Over the weekend, it emerged that Ontario's NDP had made an error when costing the party's platform. Adam Radwanski writes:
As Ontarians were settling into their long weekends, perhaps discussing among themselves whether they should for once consider voting for an NDP government on June 7, news came of a very basic math error in the party’s platform – one that meant it had accidentally low-balled its deficit projections by $1.4-billion annually.
Doug Ford has been announcing all kinds of tax cuts. But he has refused to release a costed platform:
The Tories have been more quiet than one might expect of a party with a reputation for fiscal hawkishness. Possibly that has something to do with Mr. Ford declining to present a costed platform, nor even to detail a single cost-saving proposal while promising many billions of dollars in new expenditures and tax cuts.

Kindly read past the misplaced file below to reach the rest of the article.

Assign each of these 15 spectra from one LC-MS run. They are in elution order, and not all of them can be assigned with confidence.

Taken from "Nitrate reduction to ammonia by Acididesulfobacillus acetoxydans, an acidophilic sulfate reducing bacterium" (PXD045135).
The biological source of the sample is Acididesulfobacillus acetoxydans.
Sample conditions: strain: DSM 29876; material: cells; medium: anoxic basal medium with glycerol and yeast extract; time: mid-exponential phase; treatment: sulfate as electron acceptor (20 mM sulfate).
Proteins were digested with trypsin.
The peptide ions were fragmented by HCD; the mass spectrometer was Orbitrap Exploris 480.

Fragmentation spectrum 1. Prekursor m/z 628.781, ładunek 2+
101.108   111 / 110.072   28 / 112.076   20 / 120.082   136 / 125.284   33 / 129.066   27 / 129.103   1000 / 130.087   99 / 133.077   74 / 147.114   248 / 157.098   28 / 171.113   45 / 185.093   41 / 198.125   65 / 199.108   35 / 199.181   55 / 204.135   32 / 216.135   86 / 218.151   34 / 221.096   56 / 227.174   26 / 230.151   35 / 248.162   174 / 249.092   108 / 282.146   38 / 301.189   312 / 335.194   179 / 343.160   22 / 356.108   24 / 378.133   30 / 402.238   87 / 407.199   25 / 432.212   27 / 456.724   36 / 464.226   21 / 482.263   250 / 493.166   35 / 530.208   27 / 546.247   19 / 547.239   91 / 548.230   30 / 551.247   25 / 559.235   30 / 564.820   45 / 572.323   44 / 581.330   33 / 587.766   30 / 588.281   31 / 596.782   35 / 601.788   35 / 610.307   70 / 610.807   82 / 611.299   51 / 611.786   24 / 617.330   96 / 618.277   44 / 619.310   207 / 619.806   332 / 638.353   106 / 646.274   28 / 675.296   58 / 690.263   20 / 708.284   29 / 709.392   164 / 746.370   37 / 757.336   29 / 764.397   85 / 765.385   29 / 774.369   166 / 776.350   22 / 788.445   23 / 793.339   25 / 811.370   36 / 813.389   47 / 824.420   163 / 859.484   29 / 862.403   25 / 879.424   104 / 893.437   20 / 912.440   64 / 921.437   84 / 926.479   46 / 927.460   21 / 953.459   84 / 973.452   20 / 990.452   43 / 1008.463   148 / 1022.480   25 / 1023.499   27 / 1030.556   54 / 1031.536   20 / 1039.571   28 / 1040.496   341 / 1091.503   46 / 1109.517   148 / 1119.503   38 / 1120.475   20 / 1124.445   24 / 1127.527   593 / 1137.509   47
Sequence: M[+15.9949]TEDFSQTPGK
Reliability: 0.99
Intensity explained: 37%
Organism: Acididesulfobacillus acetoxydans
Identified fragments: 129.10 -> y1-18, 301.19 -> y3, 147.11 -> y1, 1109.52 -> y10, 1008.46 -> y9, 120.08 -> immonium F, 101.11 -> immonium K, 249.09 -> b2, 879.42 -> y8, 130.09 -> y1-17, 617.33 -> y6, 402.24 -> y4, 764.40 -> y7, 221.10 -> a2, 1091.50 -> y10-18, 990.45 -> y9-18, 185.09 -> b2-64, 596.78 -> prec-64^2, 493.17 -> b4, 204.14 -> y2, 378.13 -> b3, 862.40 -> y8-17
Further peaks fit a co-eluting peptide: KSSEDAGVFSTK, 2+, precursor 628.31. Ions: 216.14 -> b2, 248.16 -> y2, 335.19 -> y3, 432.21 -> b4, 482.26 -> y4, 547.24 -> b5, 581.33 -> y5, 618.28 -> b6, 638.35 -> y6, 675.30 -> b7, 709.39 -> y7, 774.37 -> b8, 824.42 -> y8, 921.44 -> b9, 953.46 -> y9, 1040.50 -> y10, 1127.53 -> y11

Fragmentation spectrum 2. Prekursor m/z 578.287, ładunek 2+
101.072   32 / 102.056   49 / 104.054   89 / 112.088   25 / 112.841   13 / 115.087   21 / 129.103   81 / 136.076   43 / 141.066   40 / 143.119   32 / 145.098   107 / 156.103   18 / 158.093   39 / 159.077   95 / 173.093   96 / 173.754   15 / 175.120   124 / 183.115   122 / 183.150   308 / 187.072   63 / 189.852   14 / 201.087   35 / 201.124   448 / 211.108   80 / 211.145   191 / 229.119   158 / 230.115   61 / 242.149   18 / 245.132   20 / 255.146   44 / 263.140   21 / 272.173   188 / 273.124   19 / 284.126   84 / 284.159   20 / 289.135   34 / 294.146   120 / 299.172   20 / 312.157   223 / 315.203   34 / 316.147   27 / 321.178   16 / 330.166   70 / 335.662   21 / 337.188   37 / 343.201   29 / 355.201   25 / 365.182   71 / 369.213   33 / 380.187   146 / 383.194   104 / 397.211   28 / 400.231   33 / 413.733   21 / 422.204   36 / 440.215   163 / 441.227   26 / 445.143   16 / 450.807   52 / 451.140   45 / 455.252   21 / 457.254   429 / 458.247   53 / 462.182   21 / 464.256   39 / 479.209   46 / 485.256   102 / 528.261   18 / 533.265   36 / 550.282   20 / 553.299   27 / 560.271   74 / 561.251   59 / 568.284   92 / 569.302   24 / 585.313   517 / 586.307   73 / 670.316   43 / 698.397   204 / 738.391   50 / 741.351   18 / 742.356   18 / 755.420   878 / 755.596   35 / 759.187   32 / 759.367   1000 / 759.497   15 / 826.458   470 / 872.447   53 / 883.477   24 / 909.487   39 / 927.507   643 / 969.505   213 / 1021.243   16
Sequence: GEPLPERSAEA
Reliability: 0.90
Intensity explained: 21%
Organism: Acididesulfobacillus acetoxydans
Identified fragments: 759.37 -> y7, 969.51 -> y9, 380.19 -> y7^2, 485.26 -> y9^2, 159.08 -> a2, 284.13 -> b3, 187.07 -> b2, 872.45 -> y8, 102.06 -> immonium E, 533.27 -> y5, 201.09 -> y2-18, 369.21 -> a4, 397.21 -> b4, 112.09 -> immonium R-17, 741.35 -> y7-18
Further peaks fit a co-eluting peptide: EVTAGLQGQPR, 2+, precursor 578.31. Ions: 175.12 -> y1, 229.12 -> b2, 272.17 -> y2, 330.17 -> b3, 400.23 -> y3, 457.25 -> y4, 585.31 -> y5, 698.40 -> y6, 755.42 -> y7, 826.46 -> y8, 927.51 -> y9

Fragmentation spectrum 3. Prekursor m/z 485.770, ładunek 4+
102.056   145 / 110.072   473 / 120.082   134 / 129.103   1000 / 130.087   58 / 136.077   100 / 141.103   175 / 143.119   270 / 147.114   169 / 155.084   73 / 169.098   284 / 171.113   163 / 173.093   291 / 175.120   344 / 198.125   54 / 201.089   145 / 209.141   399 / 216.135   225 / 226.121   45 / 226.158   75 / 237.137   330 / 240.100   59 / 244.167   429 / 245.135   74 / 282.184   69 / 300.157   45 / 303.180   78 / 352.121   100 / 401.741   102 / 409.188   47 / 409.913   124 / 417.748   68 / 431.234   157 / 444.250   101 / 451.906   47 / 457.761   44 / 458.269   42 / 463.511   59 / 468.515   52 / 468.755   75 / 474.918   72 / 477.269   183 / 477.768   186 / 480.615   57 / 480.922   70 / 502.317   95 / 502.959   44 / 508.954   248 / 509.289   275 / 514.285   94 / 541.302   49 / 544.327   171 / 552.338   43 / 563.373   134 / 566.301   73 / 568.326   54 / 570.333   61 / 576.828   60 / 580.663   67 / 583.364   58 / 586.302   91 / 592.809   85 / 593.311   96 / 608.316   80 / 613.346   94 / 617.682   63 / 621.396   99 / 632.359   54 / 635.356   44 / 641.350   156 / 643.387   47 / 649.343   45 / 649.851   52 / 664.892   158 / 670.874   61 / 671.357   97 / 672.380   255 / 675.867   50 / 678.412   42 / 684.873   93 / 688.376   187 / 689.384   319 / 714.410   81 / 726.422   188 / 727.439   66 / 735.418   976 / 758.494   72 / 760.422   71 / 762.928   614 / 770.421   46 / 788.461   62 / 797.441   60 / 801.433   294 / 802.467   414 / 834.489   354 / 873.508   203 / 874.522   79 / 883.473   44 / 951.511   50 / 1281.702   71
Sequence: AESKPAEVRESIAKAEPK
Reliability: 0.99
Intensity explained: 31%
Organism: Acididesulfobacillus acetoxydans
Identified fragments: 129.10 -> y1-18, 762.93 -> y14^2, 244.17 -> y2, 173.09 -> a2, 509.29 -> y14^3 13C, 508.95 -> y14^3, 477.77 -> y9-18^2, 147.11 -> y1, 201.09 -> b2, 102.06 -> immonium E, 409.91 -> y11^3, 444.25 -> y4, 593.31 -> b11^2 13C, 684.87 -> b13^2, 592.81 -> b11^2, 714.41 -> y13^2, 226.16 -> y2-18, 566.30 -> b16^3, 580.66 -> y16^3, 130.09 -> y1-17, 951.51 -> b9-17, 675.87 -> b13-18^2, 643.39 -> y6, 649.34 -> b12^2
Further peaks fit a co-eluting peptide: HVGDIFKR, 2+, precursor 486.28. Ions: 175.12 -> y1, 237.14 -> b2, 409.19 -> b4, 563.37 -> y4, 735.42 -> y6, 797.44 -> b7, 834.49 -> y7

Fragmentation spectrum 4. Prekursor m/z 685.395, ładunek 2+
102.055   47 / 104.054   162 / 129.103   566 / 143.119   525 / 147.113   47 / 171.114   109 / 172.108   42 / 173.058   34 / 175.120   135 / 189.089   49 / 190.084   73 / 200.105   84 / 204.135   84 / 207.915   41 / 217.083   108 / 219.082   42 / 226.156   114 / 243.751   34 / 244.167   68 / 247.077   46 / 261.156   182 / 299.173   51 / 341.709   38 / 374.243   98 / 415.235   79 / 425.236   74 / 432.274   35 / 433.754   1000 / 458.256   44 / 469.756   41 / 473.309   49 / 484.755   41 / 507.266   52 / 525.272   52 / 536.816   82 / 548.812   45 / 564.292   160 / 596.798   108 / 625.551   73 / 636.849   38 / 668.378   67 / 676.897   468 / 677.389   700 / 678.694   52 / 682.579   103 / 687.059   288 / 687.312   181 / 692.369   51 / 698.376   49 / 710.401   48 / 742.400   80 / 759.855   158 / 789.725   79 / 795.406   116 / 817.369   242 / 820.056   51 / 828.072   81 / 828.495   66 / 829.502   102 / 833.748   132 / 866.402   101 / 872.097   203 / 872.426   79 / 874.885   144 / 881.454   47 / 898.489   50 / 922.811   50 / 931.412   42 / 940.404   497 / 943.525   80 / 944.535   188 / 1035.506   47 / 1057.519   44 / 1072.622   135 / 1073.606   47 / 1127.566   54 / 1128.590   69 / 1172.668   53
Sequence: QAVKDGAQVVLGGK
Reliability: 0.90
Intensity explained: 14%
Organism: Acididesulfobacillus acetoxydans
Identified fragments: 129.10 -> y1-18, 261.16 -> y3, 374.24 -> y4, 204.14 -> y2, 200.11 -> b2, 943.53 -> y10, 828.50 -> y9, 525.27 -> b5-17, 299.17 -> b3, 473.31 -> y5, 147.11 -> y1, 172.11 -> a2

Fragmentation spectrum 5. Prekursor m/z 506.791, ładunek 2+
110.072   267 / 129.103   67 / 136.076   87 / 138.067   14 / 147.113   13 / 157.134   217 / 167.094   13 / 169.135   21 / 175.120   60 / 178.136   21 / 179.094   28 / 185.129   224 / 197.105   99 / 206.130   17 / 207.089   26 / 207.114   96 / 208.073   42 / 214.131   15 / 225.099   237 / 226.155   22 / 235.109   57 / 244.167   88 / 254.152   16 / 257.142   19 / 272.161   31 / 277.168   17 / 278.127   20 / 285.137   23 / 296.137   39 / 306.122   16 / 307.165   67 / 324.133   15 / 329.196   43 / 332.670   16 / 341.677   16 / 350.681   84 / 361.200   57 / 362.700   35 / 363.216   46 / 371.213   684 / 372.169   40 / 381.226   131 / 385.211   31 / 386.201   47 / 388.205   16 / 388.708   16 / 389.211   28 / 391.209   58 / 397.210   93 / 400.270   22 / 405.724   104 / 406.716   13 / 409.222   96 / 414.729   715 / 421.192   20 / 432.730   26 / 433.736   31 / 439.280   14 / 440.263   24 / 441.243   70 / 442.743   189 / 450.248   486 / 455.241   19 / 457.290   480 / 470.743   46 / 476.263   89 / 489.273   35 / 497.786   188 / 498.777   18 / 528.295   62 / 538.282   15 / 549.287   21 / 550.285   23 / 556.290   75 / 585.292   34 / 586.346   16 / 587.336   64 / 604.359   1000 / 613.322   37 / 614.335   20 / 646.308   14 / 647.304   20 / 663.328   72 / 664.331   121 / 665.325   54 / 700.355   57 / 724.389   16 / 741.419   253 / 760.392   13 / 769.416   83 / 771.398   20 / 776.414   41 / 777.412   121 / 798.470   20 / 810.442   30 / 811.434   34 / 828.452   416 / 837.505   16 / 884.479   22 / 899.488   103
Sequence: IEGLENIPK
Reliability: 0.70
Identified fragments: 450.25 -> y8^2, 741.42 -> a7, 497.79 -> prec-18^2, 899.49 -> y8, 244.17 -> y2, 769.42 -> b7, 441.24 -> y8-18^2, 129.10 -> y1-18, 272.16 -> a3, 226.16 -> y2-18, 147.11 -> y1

And Kathleen Wynne is at odds with the auditor general, who claims the Liberals have significantly underestimated their projected deficit:
Enter Ms. Wynne’s Liberals, who have made a more concerted effort to highlight the NDP’s bad arithmetic. The governing party, now running third, is in a continuing battle with the province’s Auditor-General, who accuses it of low-balling deficit projections by about $5-billion. That may be more a dispute over accounting practices than a math mistake, but it makes for an easy NDP rebuttal when the Liberals go after them – as does a general sense that the Liberals have managed finances in recent years more to meet political imperatives than out of any great responsibility to the bottom line.
It would appear that all three parties are math challenged. The numbers are supposed to tell the story. But whose numbers do you believe?